Gov. Jerry Brown signed legislation in downtown Los Angeles today that will raise the minimum wage in California from $8 an hour to $10 by 2016.
Brown held a ceremony with supporters at the Ronald Reagan StateBuildingon Spring Street to sign the bill. He then headed to Oakland for a second ceremony.
Under AB10, the state's minimum wage will rise to $9 an hour on July 1, 2014, and then increase to $10 an hour on Jan. 1, 2016.
The bill was opposed by some business leaders who said the increase would make it more difficult for companies to operate in the state, possibly damaging the California economy. Opponents said businesses would be forced to raise prices or hire fewer workers to offset the costs of the higher salaries.
Brown was unequivocal about his support for the bill when it was approved by the Legislature.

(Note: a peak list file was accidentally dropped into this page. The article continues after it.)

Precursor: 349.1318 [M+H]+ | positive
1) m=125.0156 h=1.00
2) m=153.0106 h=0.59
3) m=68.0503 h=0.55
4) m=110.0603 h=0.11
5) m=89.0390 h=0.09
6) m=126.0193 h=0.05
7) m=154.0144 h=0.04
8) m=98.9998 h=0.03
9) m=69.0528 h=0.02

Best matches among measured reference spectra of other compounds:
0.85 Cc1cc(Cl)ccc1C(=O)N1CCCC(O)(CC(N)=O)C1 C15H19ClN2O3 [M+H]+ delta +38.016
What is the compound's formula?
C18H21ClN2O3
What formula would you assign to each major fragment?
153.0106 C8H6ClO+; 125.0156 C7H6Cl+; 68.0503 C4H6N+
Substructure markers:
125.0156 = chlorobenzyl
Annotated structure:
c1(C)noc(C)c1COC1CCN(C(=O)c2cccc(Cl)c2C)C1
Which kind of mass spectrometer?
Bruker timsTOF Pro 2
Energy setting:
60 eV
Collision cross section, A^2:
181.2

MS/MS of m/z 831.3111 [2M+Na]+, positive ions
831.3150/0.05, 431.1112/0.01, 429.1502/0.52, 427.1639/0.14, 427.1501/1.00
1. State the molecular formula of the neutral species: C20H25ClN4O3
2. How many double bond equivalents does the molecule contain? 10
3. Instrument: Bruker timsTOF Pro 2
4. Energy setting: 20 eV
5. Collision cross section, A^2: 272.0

"The minimum wage has not kept pace with rising costs,'' Brown said. "This legislation is overdue and will help families that are struggling in this harsh economy.''
The new law will have a high impact on California, which is reported to have the nation's largest number of the so-called working poor.
Assembly Speaker John Perez, D-Los Angeles, hailed the legislation.
"Our workers are among the most productive in the world, and with the signing of the minimum wage increase, working people will see significant relief and help California's economy continue to outshine the rest of the nation,'' Perez said.